We investigated a molecular switch that is based on a novel concept: controlling the energetic order of molecular orbitals. This is fundamentally different from previously proposed mechanisms for molecular switching such as isomerization, charge-, or spin-state manipulation. The switching takes place in negatively charged Copper(II)phthalocyanine molecules on NaCl/Cu(100). In these, a Jahn-Teller distortion lifts the degeneracy of the lowest unoccupied molecular orbitals. By placing Au and Ag-atoms close to the molecule, the energetic order of these two levels can be switched in a bistable fashion. Hence, such a molecular switch can be actuated by subtle changes in the local vicinity of a molecule, i.e. without directly injecting charge carrier into the switch itself.

Nano Lett. 13, 777 (2013).

Two configurations of DBTH molecules on a NaCl(100) surface Atomic force microscopy reveals bistable configurations of dibenzo[a,h]thianthrene and their interconversion pathway

Niko Pavliček, Benoit Fleury, Mathias Neu, Judith Niedenführ, Coral Herranz-Lancho, Mario Ruben, and Jascha Repp

We have visualized a difference in the chemical structure of two molecular configurations of dibenzo[a,h]thianthrene (DBTH) molecules by means of atomic force microscopy.

Recently, Gross et al. (Science, 2009) have demonstrated the role of tip-functionalization in atomic force microscopy by resolving the chemical structure of pentacene molecules. Shortly after, this technique was used to identify the structure of an organic molecule. In this paper, we have investigated DBTH molecules adsorbed on NaCl layers in a combined scanning tunneling and atomic force microscopy (STM/AFM) study. DBTH molecules are derivates of the butterfly-shaped thianthrene molecule, in which the wings are extended by one benzene ring. By inelastic current excitations in STM mode, we can switch the wings between pointing up or down. The positions of the wings, however, could only be revealed in the AFM mode. The atomically resolved AFM images also reveal that the butterfly is flapping its wings as opposed to turning upside down.

Physical Review Letters 108, 086101 (2012).

Video of 4NCuPc trimer formation on NaCl/Cu(111)
Direct links: MP4 format | Ogg format | WebM format

Controlled Lateral Manipulation of Molecules on Insulating films

Ingmar Swart, Tobias Sonnleitner, Judith Niedenführ, and Jascha Repp

It has been demonstrated that the tip of a scanning tunneling microscope/atomic force microscope can be used to build nanostructures with atomic scale position on metallic and semiconductor surfaces. In contrast, controlled lateral manipulation on insulators had not been reported. We demonstrated that molecules adsorbed on ultrathin insulating films can be laterally manipulated in a controlled way by injecting inelastically tunneling electrons at well-defined positions in a molecule. This technique was found to be applicable to several different molecules.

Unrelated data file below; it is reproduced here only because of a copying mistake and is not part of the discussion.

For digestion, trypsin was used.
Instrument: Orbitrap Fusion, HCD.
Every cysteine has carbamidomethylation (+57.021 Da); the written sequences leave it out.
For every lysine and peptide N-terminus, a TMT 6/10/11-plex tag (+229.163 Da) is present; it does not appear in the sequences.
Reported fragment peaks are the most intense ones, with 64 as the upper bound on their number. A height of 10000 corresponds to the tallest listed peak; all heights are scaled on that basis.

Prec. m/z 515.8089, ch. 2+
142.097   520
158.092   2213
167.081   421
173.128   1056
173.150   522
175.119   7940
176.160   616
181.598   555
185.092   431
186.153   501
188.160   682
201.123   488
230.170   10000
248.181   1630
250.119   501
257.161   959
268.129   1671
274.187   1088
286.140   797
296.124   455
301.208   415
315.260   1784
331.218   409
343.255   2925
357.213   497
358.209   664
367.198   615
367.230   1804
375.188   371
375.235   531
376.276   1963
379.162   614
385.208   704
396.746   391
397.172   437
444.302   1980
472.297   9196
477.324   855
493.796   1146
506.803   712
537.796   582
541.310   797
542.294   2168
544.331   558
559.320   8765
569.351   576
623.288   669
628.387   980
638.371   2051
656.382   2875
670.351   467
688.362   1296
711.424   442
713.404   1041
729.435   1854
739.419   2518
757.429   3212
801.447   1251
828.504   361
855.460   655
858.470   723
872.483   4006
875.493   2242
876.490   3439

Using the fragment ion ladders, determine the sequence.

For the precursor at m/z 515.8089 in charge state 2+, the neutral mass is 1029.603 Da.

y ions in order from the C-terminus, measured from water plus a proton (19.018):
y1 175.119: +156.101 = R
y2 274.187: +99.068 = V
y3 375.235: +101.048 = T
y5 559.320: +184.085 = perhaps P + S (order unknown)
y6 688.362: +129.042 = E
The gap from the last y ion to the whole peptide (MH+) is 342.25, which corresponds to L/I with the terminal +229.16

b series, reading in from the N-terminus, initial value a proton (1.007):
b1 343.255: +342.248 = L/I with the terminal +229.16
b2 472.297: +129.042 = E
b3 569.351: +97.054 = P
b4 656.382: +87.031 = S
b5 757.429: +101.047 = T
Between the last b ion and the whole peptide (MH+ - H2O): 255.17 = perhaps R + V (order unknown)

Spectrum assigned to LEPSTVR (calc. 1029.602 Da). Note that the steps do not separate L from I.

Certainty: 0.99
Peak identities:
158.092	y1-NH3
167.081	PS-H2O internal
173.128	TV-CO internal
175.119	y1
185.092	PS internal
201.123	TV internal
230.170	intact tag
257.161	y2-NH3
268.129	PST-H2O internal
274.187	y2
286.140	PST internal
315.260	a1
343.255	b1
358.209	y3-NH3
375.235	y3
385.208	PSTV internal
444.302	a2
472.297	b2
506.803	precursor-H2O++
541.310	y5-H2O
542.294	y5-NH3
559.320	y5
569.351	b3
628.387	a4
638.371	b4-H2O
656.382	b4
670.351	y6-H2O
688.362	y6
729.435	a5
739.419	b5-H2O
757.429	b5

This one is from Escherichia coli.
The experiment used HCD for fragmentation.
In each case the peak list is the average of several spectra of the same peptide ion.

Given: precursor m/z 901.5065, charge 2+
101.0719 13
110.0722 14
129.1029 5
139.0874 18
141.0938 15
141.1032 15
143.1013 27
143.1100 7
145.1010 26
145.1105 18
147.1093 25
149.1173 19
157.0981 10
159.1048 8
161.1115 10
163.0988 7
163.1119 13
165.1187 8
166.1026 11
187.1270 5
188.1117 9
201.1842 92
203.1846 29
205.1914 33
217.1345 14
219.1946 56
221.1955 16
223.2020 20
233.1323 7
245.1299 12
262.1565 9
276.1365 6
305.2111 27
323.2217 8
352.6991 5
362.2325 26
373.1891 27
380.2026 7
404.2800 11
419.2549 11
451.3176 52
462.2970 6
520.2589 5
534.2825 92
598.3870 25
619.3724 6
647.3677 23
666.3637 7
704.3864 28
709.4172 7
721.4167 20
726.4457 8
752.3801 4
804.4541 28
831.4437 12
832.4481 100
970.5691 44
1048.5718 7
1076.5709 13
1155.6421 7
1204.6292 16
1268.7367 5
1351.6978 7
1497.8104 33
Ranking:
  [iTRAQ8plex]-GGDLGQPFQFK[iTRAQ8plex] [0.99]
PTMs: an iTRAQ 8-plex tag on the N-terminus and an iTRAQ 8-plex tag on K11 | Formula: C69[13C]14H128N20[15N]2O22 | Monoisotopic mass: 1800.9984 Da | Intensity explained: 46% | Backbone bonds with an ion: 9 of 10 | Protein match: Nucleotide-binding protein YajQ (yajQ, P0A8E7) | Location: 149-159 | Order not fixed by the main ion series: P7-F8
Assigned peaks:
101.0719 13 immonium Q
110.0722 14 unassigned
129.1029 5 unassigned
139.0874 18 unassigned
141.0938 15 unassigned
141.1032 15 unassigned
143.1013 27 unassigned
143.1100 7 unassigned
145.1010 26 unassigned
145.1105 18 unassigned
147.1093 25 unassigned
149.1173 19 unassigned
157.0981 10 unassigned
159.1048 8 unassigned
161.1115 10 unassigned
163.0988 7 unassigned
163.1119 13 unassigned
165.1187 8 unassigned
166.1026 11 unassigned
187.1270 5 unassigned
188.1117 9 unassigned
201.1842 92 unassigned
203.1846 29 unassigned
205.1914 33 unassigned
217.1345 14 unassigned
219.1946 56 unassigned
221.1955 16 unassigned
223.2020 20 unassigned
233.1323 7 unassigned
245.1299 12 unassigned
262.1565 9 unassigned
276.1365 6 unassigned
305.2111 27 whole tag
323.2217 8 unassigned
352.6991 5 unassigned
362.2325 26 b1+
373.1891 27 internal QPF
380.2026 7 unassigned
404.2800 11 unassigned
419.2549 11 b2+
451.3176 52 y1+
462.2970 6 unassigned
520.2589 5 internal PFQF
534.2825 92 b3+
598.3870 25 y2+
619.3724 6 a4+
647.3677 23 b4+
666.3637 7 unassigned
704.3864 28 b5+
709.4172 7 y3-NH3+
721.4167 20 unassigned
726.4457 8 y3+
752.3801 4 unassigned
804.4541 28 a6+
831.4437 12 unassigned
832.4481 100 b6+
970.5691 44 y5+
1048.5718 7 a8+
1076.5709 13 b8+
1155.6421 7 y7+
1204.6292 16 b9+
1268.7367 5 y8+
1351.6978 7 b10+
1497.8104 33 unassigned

Nano Lett. 12, 1070 (2012).

Molecular Symmetry Governs Surface Diffusion

Tobias Sonnleitner, Ingmar Swart, Niko Pavliček, Andreas Pöllmann, and Jascha Repp

In many areas of chemistry and physics the symmetry of an object or process plays a decisive role. One prominent example is the selection rules governing optical transitions. We investigated the influence of molecular symmetry on the surface potential landscape. For this purpose, the nonthermal diffusion induced by inelastic excitations of a molecule, for which four symmetry distinct isomers exist, was studied. The observed nonthermal diffusion was found to be qualitatively different for all four symmetry distinct isomers. This demonstrates that adsorbate symmetry plays an important role in determining the surface potential landscape.

Phys. Rev. Lett. 107, 186103 (2011).

Controlling the charge state of single molecules: visualizing changes in the tunneling barrier with submolecular resolution

Ingmar Swart, Tobias Sonnleitner, and Jascha Repp

The tip of a scanning tunneling microscope was used to controllably add and remove an additional electron to and from a single molecule. It is shown that charge-state control of individual molecules adsorbed on surfaces can be obtained by choosing a substrate system with an appropriate workfunction. By subtracting images of molecules in the neutral and anionic charge state, information regarding the spatial distribution of the additional charge was obtained. These difference images show marked intramolecular contrast.

Nano Letters 11, 1580 (2011).

Imaging Bond Formation Between Gold and Pentacene on an Insulating Surface

Jascha Repp, Gerhard Meyer, Sami Paavilainen, Fredrik E. Olsson, Mats Persson

A covalent bond between an individual pentacene molecule and a gold atom is formed by means of single-molecule chemistry inside a scanning tunneling microscope junction. The bond formation is reversible, and different structural isomers can be produced. The single-molecule synthesis is done on ultrathin insulating films that electronically isolate the reactants and products from their environment. Direct imaging of the orbital hybridization upon bond formation provides insight into the energetic shifts and occupation of the molecular resonances.

Science 312, 1196 (2006).

Scanning Tunneling Microscopy Imaging of Individual Molecular Orbitals

Jascha Repp, Gerhard Meyer, Sladjana M. Stojkovic, Andre Gourdon, Christian Joachim

Ultrathin insulating NaCl films have been employed to decouple individual pentacene molecules electronically from the metallic substrate. This allows the inherent electronic structure of the free molecule to be preserved and studied by means of low-temperature scanning-tunneling microscopy. Thereby direct images of the unperturbed molecular orbitals of the individual pentacene molecules are obtained. Elastic scattering quantum chemistry calculations substantiate the experimental findings.

Phys. Rev. Lett. 94, 026803 (2005).

Controlling the Charge State of Individual Gold Adatoms

Jascha Repp, Gerhard Meyer, Fredrik E. Olsson, Mats Persson

The nature and control of individual metal atoms on insulators are of great importance in emerging atomic-scale technologies. Individual gold atoms on an ultrathin insulating sodium chloride film supported by a copper surface exhibit two different charge states, that are stabilized by the large ionic polarizability of the film. The charge state and associated physical and chemical properties such as diffusion can be controlled by adding or removing a single electron to or from the adatom with a scanning tunneling microscope tip.

Science 305, 493 (2004).